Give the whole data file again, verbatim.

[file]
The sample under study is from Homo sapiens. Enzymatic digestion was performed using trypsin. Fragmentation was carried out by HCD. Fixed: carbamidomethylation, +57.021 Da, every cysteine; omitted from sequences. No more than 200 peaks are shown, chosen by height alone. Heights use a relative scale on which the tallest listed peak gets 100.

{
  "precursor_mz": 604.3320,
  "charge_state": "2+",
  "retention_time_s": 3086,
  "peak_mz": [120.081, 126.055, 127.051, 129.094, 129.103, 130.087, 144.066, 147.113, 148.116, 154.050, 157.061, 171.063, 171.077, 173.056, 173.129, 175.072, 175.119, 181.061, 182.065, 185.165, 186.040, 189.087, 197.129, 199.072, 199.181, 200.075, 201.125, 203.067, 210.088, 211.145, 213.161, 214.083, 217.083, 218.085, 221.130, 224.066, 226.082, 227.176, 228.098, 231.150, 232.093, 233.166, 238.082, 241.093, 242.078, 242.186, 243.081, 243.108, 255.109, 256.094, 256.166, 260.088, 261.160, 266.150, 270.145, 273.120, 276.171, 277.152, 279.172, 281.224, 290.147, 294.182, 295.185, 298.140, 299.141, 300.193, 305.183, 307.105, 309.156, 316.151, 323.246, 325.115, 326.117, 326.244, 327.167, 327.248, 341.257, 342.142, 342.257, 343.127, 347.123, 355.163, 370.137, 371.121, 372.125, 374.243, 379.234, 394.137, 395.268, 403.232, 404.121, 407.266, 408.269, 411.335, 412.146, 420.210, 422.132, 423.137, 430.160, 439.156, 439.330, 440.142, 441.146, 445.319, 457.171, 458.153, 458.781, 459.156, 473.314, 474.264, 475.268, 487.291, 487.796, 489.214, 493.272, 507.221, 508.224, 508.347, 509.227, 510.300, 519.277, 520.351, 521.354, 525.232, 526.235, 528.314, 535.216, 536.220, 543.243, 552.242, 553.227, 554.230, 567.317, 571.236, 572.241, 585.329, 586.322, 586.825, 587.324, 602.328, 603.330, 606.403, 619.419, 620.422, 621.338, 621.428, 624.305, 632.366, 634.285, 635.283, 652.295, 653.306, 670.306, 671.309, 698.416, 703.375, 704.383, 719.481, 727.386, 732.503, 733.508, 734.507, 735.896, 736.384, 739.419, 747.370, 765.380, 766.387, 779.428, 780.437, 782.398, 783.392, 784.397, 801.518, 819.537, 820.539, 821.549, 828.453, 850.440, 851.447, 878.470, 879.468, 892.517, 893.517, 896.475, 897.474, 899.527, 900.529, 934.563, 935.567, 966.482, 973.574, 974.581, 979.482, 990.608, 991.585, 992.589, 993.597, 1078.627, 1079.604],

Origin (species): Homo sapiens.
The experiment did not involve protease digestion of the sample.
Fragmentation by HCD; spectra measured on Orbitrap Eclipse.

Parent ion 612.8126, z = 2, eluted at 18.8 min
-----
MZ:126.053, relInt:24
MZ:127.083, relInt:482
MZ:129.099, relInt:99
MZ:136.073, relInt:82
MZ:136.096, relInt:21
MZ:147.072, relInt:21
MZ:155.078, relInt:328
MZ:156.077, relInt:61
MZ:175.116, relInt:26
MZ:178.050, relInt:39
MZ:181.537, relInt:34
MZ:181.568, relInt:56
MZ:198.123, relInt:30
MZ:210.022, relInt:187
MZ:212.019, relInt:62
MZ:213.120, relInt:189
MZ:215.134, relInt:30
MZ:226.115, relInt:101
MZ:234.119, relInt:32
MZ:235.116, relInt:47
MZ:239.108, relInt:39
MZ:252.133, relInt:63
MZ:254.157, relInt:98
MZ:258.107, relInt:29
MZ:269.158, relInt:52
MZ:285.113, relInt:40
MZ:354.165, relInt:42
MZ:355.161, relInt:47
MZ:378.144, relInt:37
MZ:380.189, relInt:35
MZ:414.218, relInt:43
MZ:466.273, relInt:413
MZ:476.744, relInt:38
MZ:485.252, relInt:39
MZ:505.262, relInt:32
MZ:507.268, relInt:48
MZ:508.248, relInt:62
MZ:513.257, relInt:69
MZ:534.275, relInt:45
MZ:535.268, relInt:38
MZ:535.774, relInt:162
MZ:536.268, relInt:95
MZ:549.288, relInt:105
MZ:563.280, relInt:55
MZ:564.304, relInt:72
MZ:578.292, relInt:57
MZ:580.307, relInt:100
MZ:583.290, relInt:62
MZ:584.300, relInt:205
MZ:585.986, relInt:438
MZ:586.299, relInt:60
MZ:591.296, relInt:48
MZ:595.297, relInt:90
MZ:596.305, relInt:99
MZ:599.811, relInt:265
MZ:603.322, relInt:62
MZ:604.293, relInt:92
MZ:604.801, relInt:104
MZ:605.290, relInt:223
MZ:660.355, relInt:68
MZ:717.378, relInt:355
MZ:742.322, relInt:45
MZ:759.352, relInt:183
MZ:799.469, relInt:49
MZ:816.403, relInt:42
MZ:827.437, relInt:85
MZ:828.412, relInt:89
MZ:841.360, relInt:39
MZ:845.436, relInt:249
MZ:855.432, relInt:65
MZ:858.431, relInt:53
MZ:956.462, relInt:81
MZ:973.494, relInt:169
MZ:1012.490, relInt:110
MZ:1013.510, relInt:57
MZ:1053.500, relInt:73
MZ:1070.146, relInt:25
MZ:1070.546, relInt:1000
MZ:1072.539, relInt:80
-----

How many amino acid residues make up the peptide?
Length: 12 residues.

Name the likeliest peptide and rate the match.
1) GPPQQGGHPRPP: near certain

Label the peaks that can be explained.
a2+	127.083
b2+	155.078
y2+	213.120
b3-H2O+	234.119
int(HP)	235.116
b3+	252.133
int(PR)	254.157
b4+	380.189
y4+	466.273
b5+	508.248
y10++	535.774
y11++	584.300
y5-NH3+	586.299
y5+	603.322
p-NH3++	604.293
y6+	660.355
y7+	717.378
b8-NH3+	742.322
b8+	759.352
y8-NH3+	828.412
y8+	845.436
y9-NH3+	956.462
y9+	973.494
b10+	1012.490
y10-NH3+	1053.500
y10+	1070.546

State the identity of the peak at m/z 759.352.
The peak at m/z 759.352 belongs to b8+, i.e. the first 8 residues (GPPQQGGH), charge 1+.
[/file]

The sample under study is from Homo sapiens. Enzymatic digestion was performed using trypsin. Fragmentation was carried out by HCD. Fixed: carbamidomethylation, +57.021 Da, every cysteine; omitted from sequences. No more than 200 peaks are shown, chosen by height alone. Heights use a relative scale on which the tallest listed peak gets 100.

{
  "precursor_mz": 604.3320,
  "charge_state": "2+",
  "retention_time_s": 3086,
  "peak_mz": [120.081, 126.055, 127.051, 129.094, 129.103, 130.087, 144.066, 147.113, 148.116, 154.050, 157.061, 171.063, 171.077, 173.056, 173.129, 175.072, 175.119, 181.061, 182.065, 185.165, 186.040, 189.087, 197.129, 199.072, 199.181, 200.075, 201.125, 203.067, 210.088, 211.145, 213.161, 214.083, 217.083, 218.085, 221.130, 224.066, 226.082, 227.176, 228.098, 231.150, 232.093, 233.166, 238.082, 241.093, 242.078, 242.186, 243.081, 243.108, 255.109, 256.094, 256.166, 260.088, 261.160, 266.150, 270.145, 273.120, 276.171, 277.152, 279.172, 281.224, 290.147, 294.182, 295.185, 298.140, 299.141, 300.193, 305.183, 307.105, 309.156, 316.151, 323.246, 325.115, 326.117, 326.244, 327.167, 327.248, 341.257, 342.142, 342.257, 343.127, 347.123, 355.163, 370.137, 371.121, 372.125, 374.243, 379.234, 394.137, 395.268, 403.232, 404.121, 407.266, 408.269, 411.335, 412.146, 420.210, 422.132, 423.137, 430.160, 439.156, 439.330, 440.142, 441.146, 445.319, 457.171, 458.153, 458.781, 459.156, 473.314, 474.264, 475.268, 487.291, 487.796, 489.214, 493.272, 507.221, 508.224, 508.347, 509.227, 510.300, 519.277, 520.351, 521.354, 525.232, 526.235, 528.314, 535.216, 536.220, 543.243, 552.242, 553.227, 554.230, 567.317, 571.236, 572.241, 585.329, 586.322, 586.825, 587.324, 602.328, 603.330, 606.403, 619.419, 620.422, 621.338, 621.428, 624.305, 632.366, 634.285, 635.283, 652.295, 653.306, 670.306, 671.309, 698.416, 703.375, 704.383, 719.481, 727.386, 732.503, 733.508, 734.507, 735.896, 736.384, 739.419, 747.370, 765.380, 766.387, 779.428, 780.437, 782.398, 783.392, 784.397, 801.518, 819.537, 820.539, 821.549, 828.453, 850.440, 851.447, 878.470, 879.468, 892.517, 893.517, 896.475, 897.474, 899.527, 900.529, 934.563, 935.567, 966.482, 973.574, 974.581, 979.482, 990.608, 991.585, 992.589, 993.597, 1078.627, 1079.604],

Origin (species): Homo sapiens.
The experiment did not involve protease digestion of the sample.
Fragmentation by HCD; spectra measured on Orbitrap Eclipse.

Parent ion 612.8126, z = 2, eluted at 18.8 min
-----
MZ:126.053, relInt:24
MZ:127.083, relInt:482
MZ:129.099, relInt:99
MZ:136.073, relInt:82
MZ:136.096, relInt:21
MZ:147.072, relInt:21
MZ:155.078, relInt:328
MZ:156.077, relInt:61
MZ:175.116, relInt:26
MZ:178.050, relInt:39
MZ:181.537, relInt:34
MZ:181.568, relInt:56
MZ:198.123, relInt:30
MZ:210.022, relInt:187
MZ:212.019, relInt:62
MZ:213.120, relInt:189
MZ:215.134, relInt:30
MZ:226.115, relInt:101
MZ:234.119, relInt:32
MZ:235.116, relInt:47
MZ:239.108, relInt:39
MZ:252.133, relInt:63
MZ:254.157, relInt:98
MZ:258.107, relInt:29
MZ:269.158, relInt:52
MZ:285.113, relInt:40
MZ:354.165, relInt:42
MZ:355.161, relInt:47
MZ:378.144, relInt:37
MZ:380.189, relInt:35
MZ:414.218, relInt:43
MZ:466.273, relInt:413
MZ:476.744, relInt:38
MZ:485.252, relInt:39
MZ:505.262, relInt:32
MZ:507.268, relInt:48
MZ:508.248, relInt:62
MZ:513.257, relInt:69
MZ:534.275, relInt:45
MZ:535.268, relInt:38
MZ:535.774, relInt:162
MZ:536.268, relInt:95
MZ:549.288, relInt:105
MZ:563.280, relInt:55
MZ:564.304, relInt:72
MZ:578.292, relInt:57
MZ:580.307, relInt:100
MZ:583.290, relInt:62
MZ:584.300, relInt:205
MZ:585.986, relInt:438
MZ:586.299, relInt:60
MZ:591.296, relInt:48
MZ:595.297, relInt:90
MZ:596.305, relInt:99
MZ:599.811, relInt:265
MZ:603.322, relInt:62
MZ:604.293, relInt:92
MZ:604.801, relInt:104
MZ:605.290, relInt:223
MZ:660.355, relInt:68
MZ:717.378, relInt:355
MZ:742.322, relInt:45
MZ:759.352, relInt:183
MZ:799.469, relInt:49
MZ:816.403, relInt:42
MZ:827.437, relInt:85
MZ:828.412, relInt:89
MZ:841.360, relInt:39
MZ:845.436, relInt:249
MZ:855.432, relInt:65
MZ:858.431, relInt:53
MZ:956.462, relInt:81
MZ:973.494, relInt:169
MZ:1012.490, relInt:110
MZ:1013.510, relInt:57
MZ:1053.500, relInt:73
MZ:1070.146, relInt:25
MZ:1070.546, relInt:1000
MZ:1072.539, relInt:80
-----

How many amino acid residues make up the peptide?
Length: 12 residues.

Name the likeliest peptide and rate the match.
1) GPPQQGGHPRPP: near certain

Label the peaks that can be explained.
a2+	127.083
b2+	155.078
y2+	213.120
b3-H2O+	234.119
int(HP)	235.116
b3+	252.133
int(PR)	254.157
b4+	380.189
y4+	466.273
b5+	508.248
y10++	535.774
y11++	584.300
y5-NH3+	586.299
y5+	603.322
p-NH3++	604.293
y6+	660.355
y7+	717.378
b8-NH3+	742.322
b8+	759.352
y8-NH3+	828.412
y8+	845.436
y9-NH3+	956.462
y9+	973.494
b10+	1012.490
y10-NH3+	1053.500
y10+	1070.546

State the identity of the peak at m/z 759.352.
The peak at m/z 759.352 belongs to b8+, i.e. the first 8 residues (GPPQQGGH), charge 1+.